In other embodiments, bottom 264 has a non-planar shape. For example, it may be curvilinear or parabolic when viewed from a side cross-section. These non-planar shapes may also facilitate the collection or gathering of solids.
As illustrated in
Depending on the application—including, for example, the solids content and make-up—the counterweight may be moved to permit opening of the flapper and hinge using more or less force. In some applications, the amount of force will also be affected by the strength of the vacuum being pulled through stream 262 and vent pipe 260. For example, a stronger vacuum may decrease the force applied on the bottom 264, e.g., by the accumulating mass of liquid and solids in tank 280.
Preferably, degasser 250 and tank 280 are located over a drain (e.g., through support by legs 276), such as a U-drain already existing in the facility. This would allow the hinge to open and the liquid and solids (if present) to exit to a preexisting waste stream. In other embodiments, the solids and liquids exiting tank are collected and recycled for further processing without immediate introduction into a waste stream.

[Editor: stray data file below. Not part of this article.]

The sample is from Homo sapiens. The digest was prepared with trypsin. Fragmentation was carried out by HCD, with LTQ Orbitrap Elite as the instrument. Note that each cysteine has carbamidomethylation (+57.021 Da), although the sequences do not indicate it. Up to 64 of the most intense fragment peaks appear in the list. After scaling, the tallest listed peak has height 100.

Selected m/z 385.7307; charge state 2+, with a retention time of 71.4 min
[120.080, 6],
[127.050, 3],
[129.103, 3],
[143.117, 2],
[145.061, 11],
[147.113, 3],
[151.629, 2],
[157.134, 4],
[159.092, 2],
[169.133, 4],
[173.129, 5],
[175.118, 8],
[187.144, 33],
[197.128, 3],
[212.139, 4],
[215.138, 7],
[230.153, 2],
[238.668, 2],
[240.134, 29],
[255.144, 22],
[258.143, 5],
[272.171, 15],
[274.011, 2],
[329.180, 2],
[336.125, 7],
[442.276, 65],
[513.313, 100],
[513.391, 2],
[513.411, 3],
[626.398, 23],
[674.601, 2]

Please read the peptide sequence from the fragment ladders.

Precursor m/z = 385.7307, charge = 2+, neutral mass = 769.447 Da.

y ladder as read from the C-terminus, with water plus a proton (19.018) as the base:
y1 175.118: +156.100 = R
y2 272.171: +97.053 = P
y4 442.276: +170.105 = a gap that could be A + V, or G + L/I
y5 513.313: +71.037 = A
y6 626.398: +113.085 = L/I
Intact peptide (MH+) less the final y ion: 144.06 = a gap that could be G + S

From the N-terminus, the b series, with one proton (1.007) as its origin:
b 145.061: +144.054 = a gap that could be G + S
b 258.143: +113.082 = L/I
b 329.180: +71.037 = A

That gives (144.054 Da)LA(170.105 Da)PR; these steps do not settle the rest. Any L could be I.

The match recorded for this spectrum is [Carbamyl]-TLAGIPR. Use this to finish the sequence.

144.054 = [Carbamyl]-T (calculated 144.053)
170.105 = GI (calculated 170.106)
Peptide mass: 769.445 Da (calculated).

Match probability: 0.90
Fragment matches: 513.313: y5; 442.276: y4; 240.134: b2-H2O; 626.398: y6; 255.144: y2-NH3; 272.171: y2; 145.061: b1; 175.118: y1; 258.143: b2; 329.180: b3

As illustrated, the connection (e.g., seal) between the bottom 264 and the rest of tank 280 is generally friction based. In some embodiments, it may be preferably to prevent a completely contacting seal from forming. That is, in some embodiments, the hinge 270 may be prevented from shutting. This may be accomplished, for example, with an adjustable nut and bolt mechanism that holds the flapper open by a fraction of an inch, an inch, or more. In such embodiments, the liquid is continuously draining out the bottom of tank 280 during the degassing.